Nanotech workplace safety survey
This article was originally published in The Tan Sheet
"Due in part to a lack of general information regarding nanomaterials risk, companies and labs have workers using conventional environmental, health and safety (EHS) practices when handling nanomaterials, even though practices were developed to deal with bulk materials that can have markedly different chemical properties than their nano-sized counterparts," the International Council on Nanotechnology (ICON) says after a Nov. 13 report. The 1report, produced by a research team from the University of California, Santa Barbara, is the first comprehensive, international survey of EHS practices in the nanotech industry. The survey and report are the second phase of a two-part project to determine how industry is managing the occupational safety risks that may be posed by nanotech, ICON says. The first-phase 2report reviewed and analyzed existing efforts to develop best practices in the industry. The National Institute of Occupational Safety & Health will review the report "with great interest," Director John Howard said...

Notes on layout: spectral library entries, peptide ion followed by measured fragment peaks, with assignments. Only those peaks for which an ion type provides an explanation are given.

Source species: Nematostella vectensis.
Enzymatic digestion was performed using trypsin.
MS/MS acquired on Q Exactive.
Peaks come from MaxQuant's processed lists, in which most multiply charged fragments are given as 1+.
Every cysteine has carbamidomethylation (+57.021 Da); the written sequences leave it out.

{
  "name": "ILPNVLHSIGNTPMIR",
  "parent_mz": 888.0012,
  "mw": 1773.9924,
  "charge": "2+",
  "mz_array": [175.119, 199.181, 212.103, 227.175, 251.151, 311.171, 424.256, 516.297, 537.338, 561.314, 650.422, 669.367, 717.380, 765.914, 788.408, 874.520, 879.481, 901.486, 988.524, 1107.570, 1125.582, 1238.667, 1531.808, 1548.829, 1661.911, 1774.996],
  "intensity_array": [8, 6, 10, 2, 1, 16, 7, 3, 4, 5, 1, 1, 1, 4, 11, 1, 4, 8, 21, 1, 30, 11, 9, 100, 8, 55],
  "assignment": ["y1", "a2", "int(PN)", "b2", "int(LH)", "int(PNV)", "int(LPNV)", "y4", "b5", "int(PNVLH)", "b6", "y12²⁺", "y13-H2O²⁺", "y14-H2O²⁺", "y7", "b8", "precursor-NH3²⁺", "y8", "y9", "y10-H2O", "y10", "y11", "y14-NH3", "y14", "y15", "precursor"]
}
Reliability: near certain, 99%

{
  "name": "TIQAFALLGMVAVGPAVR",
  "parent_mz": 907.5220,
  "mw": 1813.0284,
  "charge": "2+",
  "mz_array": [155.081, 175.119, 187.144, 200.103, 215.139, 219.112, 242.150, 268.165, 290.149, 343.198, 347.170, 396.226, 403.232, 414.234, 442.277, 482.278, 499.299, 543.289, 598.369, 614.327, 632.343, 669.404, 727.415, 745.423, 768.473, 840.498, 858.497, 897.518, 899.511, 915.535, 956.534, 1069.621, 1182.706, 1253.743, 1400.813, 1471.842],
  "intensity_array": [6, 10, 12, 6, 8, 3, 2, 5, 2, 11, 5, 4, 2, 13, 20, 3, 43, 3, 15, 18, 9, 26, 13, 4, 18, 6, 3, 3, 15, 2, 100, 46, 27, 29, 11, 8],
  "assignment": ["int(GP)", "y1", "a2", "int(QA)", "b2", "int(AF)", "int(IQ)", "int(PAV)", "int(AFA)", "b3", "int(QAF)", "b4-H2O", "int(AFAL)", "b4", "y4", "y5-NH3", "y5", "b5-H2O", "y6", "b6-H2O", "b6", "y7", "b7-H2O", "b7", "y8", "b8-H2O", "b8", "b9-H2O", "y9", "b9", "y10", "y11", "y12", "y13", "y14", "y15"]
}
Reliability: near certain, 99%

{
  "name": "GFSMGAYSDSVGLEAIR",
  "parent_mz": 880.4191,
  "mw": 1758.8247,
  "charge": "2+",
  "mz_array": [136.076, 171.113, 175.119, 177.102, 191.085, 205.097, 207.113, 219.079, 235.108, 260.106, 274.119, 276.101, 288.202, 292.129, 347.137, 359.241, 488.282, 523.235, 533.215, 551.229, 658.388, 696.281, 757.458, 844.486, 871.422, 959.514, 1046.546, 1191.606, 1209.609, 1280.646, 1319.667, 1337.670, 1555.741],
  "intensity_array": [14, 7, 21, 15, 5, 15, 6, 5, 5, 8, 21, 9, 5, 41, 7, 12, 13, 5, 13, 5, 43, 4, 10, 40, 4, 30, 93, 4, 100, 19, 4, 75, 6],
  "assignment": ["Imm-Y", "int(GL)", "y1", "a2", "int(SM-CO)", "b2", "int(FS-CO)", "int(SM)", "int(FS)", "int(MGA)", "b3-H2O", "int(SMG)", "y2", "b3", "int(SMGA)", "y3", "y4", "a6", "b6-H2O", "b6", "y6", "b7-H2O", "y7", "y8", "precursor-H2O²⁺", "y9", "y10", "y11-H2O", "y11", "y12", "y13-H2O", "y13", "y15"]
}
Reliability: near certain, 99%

You may also be interested in...
Investors in surgical robotics company Auris say Johnson & Johnson failed to support the company per their merger agreement.
based firm, which markets Activa hand sanitizers, is offering Self+ immunity supplements in Brain, Energy and Unwind formulations in powder format for mixing with water.